Security checks delay courses

Security checks on staff and students in colleges have been pushed to the back of the queue, causing some courses to be delayed.

The backlog of checks on teachers and other staff in schools required by the Criminal Records Bureau has meant that further education has taken second place.

The Association of Colleges' helpline has been inundated with calls from colleges. They have received more than 100 calls seeking advice, around 25 per cent of the sector.

There are serious problems for students on childcare courses, nursery nurses, and also those on sports and leisure courses. More than 10,000 students may have their studies delayed while they wait for checks to be made. Until they are vetted they cannot take up their placements and will therefore not be able to start the practical parts of their course.

Education Secretary Estelle Morris was forced to lift the ban on teachers whose checks had not been completed last week.

But in the colleges many principals are reluctant to let staff teach if they have not been fully vetted. "The problems are really focused on the students and dealing with their placements and needs," said a spokeswoman for the AOC.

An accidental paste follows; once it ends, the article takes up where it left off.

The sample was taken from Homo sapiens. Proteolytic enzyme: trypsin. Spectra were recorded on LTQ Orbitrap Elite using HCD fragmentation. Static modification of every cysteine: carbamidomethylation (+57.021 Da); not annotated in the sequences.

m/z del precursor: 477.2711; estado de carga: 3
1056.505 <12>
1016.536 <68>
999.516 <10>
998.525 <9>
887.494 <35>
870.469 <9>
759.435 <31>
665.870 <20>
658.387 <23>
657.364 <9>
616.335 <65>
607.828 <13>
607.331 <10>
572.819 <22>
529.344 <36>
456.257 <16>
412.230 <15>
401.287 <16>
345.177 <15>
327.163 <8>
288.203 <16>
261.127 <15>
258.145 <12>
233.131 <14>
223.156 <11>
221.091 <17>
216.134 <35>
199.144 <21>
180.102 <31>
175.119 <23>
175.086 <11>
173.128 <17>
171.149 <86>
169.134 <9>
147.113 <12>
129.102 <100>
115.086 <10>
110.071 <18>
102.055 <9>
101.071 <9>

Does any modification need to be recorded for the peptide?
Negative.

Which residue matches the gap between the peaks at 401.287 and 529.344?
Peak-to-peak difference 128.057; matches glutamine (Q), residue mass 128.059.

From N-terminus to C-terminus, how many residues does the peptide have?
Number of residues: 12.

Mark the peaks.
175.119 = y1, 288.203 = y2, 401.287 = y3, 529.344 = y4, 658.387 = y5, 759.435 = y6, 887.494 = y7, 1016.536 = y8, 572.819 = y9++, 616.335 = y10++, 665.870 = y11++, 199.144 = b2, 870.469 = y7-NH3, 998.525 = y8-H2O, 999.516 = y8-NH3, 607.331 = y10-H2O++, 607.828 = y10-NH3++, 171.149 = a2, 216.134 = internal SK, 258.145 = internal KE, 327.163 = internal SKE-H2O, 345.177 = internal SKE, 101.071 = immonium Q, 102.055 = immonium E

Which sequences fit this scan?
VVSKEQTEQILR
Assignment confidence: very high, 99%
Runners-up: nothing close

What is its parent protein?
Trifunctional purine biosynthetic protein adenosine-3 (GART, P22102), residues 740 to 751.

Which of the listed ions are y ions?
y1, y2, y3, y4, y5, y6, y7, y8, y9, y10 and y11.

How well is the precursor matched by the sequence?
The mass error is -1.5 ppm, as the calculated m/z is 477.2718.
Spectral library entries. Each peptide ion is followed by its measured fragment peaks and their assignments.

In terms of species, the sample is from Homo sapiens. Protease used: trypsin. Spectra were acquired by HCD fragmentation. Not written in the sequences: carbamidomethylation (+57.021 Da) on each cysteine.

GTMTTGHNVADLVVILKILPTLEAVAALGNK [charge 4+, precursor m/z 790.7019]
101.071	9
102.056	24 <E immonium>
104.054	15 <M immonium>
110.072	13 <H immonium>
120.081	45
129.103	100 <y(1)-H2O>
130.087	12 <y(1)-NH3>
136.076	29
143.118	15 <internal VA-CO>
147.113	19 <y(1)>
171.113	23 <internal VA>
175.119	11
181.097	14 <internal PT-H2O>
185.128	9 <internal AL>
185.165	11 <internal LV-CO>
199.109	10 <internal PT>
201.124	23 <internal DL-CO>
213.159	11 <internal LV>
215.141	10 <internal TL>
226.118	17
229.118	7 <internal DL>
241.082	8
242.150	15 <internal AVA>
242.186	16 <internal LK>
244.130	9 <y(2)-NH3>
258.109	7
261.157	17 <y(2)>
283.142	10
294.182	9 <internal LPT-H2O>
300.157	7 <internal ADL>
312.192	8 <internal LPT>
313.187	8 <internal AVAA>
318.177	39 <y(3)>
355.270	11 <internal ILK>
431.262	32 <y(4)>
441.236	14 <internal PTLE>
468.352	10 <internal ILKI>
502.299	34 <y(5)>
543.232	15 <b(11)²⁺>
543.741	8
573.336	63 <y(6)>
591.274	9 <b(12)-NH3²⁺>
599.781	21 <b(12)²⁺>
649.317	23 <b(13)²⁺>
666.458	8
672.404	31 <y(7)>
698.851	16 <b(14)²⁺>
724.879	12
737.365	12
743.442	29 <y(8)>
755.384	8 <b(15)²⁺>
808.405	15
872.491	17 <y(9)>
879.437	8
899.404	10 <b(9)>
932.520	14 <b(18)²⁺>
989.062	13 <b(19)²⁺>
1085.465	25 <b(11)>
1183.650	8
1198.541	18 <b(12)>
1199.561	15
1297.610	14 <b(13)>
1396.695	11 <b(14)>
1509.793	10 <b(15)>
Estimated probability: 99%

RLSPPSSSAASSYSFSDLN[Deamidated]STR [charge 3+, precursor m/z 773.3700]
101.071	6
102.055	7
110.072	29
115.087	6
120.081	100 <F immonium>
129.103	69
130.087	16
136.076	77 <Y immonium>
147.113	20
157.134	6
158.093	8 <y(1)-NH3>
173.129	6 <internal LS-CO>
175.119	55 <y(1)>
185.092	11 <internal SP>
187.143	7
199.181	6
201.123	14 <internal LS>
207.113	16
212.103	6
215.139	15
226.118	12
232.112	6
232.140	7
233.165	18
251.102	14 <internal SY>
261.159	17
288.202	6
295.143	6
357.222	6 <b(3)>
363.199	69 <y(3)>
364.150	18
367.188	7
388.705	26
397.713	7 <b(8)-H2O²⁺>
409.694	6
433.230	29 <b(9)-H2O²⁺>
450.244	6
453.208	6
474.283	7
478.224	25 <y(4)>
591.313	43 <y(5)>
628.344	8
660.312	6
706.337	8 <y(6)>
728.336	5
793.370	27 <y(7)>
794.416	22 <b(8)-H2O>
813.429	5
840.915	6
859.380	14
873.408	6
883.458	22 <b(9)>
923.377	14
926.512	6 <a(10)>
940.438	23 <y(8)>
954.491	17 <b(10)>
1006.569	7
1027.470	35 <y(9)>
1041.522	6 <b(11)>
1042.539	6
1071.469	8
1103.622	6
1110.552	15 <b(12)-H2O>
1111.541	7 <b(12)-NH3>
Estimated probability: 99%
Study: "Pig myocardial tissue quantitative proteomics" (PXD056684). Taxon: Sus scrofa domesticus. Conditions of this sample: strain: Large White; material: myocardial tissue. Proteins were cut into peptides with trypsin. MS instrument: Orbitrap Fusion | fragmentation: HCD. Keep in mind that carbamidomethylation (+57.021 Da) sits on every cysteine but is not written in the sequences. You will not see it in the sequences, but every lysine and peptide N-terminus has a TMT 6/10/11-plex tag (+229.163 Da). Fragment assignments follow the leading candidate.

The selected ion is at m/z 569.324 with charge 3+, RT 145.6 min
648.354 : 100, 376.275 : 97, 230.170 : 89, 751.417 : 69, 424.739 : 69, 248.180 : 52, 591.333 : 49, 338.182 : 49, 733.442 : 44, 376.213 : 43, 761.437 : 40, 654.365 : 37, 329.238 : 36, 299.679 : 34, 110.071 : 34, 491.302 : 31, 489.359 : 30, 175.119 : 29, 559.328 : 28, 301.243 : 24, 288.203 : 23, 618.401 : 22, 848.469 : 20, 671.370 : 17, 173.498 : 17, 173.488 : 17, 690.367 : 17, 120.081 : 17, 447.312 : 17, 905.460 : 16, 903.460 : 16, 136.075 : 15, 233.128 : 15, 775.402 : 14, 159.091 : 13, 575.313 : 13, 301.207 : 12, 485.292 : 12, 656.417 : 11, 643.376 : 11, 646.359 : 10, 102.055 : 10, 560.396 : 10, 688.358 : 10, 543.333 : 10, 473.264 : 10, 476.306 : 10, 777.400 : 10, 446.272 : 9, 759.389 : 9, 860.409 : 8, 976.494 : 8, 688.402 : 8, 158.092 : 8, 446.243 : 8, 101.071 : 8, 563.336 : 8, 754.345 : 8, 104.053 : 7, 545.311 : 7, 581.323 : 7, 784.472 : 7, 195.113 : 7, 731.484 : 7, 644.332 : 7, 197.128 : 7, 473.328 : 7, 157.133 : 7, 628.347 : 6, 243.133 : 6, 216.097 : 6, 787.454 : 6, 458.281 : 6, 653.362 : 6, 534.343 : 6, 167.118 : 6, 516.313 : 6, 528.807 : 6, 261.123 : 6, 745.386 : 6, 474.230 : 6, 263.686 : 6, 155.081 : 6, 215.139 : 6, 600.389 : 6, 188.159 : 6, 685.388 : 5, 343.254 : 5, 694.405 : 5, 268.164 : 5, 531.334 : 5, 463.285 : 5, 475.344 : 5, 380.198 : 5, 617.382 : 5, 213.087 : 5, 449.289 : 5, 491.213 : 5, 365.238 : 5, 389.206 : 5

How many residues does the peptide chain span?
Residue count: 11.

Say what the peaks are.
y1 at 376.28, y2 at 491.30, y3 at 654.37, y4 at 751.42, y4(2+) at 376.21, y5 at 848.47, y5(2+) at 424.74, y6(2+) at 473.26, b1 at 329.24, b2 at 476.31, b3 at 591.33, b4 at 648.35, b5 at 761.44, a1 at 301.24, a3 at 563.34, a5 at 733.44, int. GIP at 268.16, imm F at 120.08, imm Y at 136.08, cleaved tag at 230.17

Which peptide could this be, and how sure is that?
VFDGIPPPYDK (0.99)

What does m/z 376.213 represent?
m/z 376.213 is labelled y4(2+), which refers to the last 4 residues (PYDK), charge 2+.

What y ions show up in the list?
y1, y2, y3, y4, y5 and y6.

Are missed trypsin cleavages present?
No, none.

"But we have received advice from the Office for Standards in Education that students can start as long as the provider of the placement - not the college - is satisfied that they have done all the other checks that they can and they are never left unsupervised."

But she said some students had not taken up placements. "There have been instances where the local provider has said that even though the guidance is that people can start, they want more than that. And they won't provide the placement," said the spokeswoman.

"There has been a lot of disruption, and the checks still have to take place. We are giving colleges as much information as we can. Perhaps I am being slightly optimistic but I think things will have been sorted out by Christmas."

The association alerted the DFES and Home Office to the problem in January. At roughly the same time, Education Lecturing Services warned colleges could be 1,000 lecturers short by the summer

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